A State Department review came out last week, allowing the TransCanada Keystone XL oil pipeline to clear a key environmental hurdle and sending the project to a 30-day comment period and a review by the secretary of state and other federal agencies. Critics of the 1,179-mile pipeline have vowed to continue the fight against the project.
But while stopping Keystone would benefit the environment on the whole, it isn’t critical to reining in the greenhouse gas emissions that cause climate change.
The more effective tool would be a tough federal rule now in the works that would cut carbon emissions from existing power plants, the nation’s largest source of greenhouse gases. Mainers concerned about the environment should track efforts to craft more stringent carbon standards as closely as the movement to stop the pipeline.
The State Department acknowledges that oil sands, the substance that would flow through the pipeline, generate about 17 percent more greenhouse gases than traditional crude. But the agency assumes that Canadian oil sands, also known as “tar sands oil,” would be developed regardless of what the United States does. If Keystone isn’t built, the report says, the oil sands would be transported by methods that would release more greenhouse gases than a pipeline. So Keystone wouldn’t have a “significant” effect on emissions, whether it’s approved or not, the report says.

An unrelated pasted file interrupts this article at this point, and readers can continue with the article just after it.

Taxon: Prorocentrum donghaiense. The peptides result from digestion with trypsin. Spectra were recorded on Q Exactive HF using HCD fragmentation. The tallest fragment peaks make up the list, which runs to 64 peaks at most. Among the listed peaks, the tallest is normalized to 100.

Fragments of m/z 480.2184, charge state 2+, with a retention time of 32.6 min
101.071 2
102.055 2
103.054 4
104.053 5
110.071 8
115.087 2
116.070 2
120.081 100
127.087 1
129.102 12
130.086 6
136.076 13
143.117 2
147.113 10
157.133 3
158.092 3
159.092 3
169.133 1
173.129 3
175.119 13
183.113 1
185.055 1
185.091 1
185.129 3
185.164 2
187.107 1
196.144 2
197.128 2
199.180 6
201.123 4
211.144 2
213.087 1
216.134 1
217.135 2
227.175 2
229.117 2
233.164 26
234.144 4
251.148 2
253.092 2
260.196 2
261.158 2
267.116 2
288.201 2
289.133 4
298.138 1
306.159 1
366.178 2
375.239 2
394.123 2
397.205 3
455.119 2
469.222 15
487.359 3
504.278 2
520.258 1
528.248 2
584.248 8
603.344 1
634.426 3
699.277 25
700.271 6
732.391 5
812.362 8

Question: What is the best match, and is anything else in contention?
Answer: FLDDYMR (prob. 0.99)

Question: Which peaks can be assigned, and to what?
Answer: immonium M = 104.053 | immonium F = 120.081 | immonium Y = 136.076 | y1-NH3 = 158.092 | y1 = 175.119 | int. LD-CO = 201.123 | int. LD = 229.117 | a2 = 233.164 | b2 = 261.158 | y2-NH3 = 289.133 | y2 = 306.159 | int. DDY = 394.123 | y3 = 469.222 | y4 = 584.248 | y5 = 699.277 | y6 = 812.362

That said, there are solid reasons to be concerned about an oil sands pipeline. The State Department report suggests spills are inevitable along the Keystone route; Cornell University researchers found that spills are more frequent along pipelines carrying oil sands than along pipelines carrying conventional crude. A convincing argument against pipelines, then, can be made based on the potential risks they pose to surrounding communities’ air, water and soil, as the oil sands moratorium effort in South Portland has shown.
A 2013 survey of studies by the Congressional Research Service — Congress’ nonpartisan research arm — found that the pipeline would add the equivalent of 0.06 percent to 0.3 percent of U.S. greenhouse gas emissions each year. So there’s a benefit to stopping Keystone, but it’s relatively small.
Meanwhile, federal regulators are scrambling to meet a deadline for creating a rule that, ideally, would have a much bigger impact. The Environmental Protection Agency has until June to submit draft carbon dioxide emissions standards for the 1,500 existing U.S. power plants — the source of about 40 percent of the potent greenhouse gas. Maine stands to benefit from these standards, as we’re on the receiving end of a lot of pollution from Rust Belt plants, particularly coal-fired ones, lowering our air quality, causing asthma and aggravating cases of lung and heart disease.
The anti-Keystone movement has compelled a great deal of attention, but the more meaningful action is taking place in conference rooms where EPA lawyers, economists and engineers are hashing out regulatory details. If the latter drive doesn’t succeed, the former one won’t mean much.